A disabled parrot in New Zealand has taught himself to use tools for self-care

Science

There’s nothing better than a nice exfoliation to clean your parrot self after a long day.

Apparently, that holds true even if you’re a parrot with only half a beak. Biologists have discovered that Bruce – a disabled New Zealand kea (Nestor notabilis) at the Willowbank Wildlife Reserve in Christchurch – has been using tiny little pebbles to preen himself.

This is particularly exciting for biologists, as this is both the first time scientists have recorded a kea using a tool for self-care and the first scientific observation of a parrot using a pebble in this way.

“Among birds, self-care tooling is seemingly rare in the wild, despite several anecdotal reports of this behavior in captive parrots,” the researchers write in their new paper.

“Here, we show that Bruce, a disabled parrot lacking his top mandible, deliberately uses pebbles to preen himself.”

Figure 4. BruceHoldingObjectsBruce holding a variety of objects. (Bastos et al., Scientific Reports, 2021)

Preening might seem like an activity that a parrot could live without, but it’s critical for bird hygiene and feather maintenance. Preening helps birds remove dust, dirt and parasites, and allows them to align feathers for insulation, waterproofing, and optimal aerodynamics.

It also makes sure they look their best for potential mates.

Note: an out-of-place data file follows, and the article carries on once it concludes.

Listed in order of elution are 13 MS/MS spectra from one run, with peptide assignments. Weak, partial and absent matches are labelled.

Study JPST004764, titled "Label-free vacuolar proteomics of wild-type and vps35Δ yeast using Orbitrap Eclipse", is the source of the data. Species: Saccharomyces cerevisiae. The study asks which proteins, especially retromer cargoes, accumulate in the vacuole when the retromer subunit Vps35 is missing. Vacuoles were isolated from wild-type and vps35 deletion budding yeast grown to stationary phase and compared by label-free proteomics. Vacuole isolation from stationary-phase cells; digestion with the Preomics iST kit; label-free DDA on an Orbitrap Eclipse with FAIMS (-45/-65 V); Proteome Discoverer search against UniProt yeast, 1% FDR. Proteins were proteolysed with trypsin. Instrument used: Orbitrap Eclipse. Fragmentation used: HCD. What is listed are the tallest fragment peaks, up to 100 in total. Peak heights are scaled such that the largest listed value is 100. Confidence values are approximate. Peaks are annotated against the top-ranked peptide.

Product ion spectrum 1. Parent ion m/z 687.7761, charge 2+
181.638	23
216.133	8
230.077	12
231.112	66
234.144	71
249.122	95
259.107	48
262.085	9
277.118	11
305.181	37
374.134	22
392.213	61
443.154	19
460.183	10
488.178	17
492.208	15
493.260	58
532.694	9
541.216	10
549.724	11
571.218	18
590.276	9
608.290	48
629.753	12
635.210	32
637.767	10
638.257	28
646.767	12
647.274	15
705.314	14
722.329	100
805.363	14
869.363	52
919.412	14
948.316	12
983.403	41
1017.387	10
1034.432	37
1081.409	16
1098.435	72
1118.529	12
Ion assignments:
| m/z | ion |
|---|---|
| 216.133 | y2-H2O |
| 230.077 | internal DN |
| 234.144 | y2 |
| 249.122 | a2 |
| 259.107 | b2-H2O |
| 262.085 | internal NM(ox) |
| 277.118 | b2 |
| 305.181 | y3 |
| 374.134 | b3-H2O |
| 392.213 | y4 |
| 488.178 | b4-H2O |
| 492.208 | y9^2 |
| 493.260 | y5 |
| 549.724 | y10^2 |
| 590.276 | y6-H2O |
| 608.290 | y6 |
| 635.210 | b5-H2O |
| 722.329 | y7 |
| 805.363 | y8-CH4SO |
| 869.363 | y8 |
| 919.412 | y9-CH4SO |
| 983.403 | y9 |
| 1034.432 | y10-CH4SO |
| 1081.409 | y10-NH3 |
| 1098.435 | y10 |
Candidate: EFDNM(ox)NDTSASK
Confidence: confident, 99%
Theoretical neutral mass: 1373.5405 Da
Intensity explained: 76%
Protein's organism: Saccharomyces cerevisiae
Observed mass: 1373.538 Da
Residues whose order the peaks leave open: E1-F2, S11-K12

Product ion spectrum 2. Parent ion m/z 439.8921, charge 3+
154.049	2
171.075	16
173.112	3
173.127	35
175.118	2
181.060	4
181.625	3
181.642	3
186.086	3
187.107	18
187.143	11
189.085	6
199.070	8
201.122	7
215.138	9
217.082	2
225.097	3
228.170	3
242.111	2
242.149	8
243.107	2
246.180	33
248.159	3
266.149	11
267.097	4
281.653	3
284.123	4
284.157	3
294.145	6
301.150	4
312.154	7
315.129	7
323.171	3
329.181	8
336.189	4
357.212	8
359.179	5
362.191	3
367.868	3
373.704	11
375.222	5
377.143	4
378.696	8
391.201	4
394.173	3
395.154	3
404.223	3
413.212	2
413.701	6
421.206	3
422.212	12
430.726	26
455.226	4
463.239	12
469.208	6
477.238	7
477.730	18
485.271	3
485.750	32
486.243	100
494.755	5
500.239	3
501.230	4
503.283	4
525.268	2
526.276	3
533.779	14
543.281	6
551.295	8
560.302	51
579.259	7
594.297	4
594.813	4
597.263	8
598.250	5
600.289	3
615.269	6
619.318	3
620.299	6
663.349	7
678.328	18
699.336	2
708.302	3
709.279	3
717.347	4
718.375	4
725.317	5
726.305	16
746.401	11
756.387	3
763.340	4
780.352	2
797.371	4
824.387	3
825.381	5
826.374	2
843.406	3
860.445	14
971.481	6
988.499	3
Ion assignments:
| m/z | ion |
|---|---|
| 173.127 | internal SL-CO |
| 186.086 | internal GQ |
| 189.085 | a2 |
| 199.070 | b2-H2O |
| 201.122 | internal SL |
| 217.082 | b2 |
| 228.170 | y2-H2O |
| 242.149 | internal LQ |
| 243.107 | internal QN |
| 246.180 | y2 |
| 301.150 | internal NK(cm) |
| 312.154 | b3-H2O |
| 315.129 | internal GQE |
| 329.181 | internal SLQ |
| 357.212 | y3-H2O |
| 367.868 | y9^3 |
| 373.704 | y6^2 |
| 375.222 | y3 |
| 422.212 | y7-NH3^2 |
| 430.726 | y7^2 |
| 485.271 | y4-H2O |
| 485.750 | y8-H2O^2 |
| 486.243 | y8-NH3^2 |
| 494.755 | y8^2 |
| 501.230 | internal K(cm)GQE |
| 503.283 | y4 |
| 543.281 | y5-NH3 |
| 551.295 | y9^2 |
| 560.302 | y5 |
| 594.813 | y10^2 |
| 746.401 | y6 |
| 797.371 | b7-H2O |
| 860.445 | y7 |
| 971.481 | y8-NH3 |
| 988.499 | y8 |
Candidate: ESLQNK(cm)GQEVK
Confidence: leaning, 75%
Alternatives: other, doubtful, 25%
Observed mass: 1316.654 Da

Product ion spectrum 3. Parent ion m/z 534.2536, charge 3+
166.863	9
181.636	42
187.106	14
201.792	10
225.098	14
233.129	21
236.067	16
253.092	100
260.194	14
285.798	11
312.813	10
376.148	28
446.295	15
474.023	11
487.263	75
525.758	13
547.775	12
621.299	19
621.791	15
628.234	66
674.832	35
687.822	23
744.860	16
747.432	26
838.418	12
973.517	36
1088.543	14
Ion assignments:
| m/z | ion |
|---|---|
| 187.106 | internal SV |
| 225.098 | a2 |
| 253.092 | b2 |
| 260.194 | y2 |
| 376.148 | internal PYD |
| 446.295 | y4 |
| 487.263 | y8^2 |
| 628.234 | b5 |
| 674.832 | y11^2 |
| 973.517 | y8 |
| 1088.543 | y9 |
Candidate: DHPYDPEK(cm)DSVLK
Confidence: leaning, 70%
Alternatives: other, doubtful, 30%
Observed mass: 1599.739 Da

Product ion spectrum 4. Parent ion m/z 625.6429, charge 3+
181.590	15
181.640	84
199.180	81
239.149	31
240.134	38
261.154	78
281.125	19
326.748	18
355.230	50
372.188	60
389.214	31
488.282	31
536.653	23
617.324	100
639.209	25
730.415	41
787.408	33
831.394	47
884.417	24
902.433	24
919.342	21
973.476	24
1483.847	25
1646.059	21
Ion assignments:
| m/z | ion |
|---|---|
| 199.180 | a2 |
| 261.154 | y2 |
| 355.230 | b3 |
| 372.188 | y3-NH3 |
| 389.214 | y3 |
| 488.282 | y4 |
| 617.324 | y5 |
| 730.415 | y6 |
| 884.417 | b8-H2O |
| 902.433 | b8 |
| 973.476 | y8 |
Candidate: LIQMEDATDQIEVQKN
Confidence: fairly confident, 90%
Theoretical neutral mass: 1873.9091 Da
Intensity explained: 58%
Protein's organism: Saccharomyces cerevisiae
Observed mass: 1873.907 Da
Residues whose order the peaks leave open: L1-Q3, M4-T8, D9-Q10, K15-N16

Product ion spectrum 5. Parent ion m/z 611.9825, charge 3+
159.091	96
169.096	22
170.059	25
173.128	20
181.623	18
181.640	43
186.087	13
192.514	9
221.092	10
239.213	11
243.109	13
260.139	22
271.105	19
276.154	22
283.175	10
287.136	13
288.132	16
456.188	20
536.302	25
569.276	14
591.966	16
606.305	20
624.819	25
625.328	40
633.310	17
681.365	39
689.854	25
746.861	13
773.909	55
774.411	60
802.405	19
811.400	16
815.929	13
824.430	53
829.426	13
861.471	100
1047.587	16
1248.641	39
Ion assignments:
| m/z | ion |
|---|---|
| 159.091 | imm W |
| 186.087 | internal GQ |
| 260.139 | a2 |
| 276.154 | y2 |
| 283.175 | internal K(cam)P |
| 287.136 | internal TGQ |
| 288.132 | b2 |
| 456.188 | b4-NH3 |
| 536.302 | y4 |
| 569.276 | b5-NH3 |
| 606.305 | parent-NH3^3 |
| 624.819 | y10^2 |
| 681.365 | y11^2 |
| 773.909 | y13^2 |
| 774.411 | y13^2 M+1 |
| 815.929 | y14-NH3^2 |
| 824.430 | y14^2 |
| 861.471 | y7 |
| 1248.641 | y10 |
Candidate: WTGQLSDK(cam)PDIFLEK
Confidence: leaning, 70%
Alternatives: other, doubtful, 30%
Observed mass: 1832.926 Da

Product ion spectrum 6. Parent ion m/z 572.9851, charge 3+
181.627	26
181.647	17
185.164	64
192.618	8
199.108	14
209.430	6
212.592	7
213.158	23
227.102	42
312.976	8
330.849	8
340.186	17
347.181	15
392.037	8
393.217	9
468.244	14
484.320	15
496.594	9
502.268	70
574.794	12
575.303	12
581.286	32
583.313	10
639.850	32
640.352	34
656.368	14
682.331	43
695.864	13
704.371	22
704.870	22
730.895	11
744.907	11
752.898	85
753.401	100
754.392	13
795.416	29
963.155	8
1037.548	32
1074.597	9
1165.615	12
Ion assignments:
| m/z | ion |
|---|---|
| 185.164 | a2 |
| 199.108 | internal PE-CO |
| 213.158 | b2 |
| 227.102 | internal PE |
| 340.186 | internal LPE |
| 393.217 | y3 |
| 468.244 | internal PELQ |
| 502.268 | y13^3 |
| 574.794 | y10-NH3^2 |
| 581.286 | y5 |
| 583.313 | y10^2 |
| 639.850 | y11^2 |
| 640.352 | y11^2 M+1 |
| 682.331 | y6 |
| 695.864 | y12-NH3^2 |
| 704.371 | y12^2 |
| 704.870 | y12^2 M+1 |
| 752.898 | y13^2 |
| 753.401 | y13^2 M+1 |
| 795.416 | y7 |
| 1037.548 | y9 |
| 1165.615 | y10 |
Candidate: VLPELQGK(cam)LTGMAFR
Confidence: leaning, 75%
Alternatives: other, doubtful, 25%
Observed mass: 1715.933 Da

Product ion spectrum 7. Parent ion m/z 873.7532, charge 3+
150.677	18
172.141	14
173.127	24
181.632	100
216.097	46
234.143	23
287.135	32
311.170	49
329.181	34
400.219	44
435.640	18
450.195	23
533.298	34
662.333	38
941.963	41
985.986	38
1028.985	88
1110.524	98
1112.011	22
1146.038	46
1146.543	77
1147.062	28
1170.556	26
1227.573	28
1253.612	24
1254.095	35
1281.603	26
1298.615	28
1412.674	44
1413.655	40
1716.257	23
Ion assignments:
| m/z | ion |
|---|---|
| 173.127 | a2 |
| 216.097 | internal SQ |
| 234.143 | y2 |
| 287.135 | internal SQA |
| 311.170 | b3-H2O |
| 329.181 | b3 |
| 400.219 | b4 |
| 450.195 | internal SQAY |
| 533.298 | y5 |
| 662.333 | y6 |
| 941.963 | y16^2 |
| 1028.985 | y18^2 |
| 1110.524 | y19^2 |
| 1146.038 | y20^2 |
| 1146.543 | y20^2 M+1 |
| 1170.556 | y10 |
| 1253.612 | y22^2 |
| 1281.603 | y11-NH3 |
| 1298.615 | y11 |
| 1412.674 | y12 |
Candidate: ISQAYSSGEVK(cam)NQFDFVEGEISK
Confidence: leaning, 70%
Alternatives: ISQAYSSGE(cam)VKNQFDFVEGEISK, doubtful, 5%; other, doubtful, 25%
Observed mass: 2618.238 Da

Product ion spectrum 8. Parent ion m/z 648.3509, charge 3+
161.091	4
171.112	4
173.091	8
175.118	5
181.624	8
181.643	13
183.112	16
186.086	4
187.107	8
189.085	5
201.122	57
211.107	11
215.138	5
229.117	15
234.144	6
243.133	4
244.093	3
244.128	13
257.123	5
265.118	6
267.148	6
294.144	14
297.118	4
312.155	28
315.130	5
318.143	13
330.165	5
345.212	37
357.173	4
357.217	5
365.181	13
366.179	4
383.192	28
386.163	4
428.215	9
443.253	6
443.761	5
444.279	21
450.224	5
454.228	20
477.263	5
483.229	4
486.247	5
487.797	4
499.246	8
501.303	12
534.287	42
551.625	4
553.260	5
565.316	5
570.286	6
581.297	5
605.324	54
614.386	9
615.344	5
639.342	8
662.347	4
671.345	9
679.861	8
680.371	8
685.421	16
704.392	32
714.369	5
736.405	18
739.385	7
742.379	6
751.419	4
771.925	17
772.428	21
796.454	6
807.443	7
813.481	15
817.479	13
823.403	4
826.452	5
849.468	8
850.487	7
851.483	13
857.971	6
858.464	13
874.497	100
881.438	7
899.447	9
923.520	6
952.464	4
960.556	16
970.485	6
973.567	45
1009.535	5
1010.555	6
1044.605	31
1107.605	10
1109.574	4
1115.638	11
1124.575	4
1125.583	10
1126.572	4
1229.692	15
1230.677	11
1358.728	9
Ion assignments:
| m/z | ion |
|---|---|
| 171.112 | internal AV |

Usually, kea – an endangered parrot species found only on the South Island of New Zealand – will use their powerful beaks to preen themselves.

But Bruce was found back in 2013 in the wild as a juvenile, badly injured with the top half of his beak missing. Although his caretakers aren’t sure how this occurred, they believe it could have been the result of a pest trap.

So, with no proper beak to preen with, you might think Bruce would end up looking a little shabby. However, Bruce has adapted incredibly well to life with no top beak – instead using a variety of tools such as pebbles in between his bottom beak and his tongue to help him undertake these tasks.

“To have an individual innovate tool use in response to his disability shows great flexibility in their intelligence. They’re able to adapt and flexibly solve new problems as they emerge,” says one of the study authors, animal cognitive researcher Amalia Basto.

“The pebbles he picked up were different to those picked up by other kea, they were always of a certain size. This points to an intentional act: to find a way to preen himself without the top half of his beak.”

Figure 1. BruceObjectsObsBruce’s pebbles. (Bastos et al., Scientific Reports, 2021)

When keepers first noticed Bruce’s penchant for pebbles in 2019, the researchers sprung into action. They watched him across nine days, discovering ample evidence that this really was tool use for self-care, rather than something less exciting.

“In over 90 percent of instances where Bruce picked up a pebble, he then used it to preen; in 95 percent of instances where Bruce dropped a pebble, he retrieved this pebble, or replaced it, in order to resume preening,” the team writes.

“Bruce selected pebbles of a specific size for preening rather than randomly sampling available pebbles in his environment; no other kea in his environment used pebbles for preening.”

We humans are becoming increasingly aware of tool use in the animal world. Crows are very good at it, cockatoos can make their own tools or just loot our stuff, and even octopuses use tools as a defence against unwanted attention.

The oldest known age for a wild kea is 20 years old, but parrots in captivity can live for 50 years, so we hope Bruce gets to continue his self-care routine for many years yet.

The research has been published in Scientific Reports.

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